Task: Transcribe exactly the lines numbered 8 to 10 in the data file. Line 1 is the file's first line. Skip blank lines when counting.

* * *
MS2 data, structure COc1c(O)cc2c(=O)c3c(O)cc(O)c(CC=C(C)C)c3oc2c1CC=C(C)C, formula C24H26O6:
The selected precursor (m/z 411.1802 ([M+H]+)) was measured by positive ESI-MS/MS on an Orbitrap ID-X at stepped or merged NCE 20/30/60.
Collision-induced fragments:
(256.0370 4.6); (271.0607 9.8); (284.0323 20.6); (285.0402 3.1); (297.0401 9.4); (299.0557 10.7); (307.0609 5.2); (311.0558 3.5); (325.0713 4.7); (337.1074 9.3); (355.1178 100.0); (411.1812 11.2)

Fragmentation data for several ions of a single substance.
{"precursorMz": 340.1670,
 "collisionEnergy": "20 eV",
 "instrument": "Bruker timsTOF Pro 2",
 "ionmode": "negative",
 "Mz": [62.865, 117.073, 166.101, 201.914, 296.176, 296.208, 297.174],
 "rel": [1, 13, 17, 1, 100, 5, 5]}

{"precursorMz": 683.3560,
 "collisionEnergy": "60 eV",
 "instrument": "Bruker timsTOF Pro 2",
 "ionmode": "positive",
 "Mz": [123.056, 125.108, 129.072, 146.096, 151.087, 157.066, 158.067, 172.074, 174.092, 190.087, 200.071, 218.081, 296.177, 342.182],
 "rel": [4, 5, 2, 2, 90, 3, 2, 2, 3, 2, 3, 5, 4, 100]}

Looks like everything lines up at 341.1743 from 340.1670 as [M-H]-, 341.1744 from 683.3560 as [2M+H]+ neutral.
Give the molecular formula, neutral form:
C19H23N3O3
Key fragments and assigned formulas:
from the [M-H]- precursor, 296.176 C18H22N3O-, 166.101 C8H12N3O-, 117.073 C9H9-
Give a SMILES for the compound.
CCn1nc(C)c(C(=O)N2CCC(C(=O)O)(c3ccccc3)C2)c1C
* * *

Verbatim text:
 "instrument": "Bruker timsTOF Pro 2",
 "ionmode": "negative",
 "Mz": [62.865, 117.073, 166.101, 201.914, 296.176, 296.208, 297.174],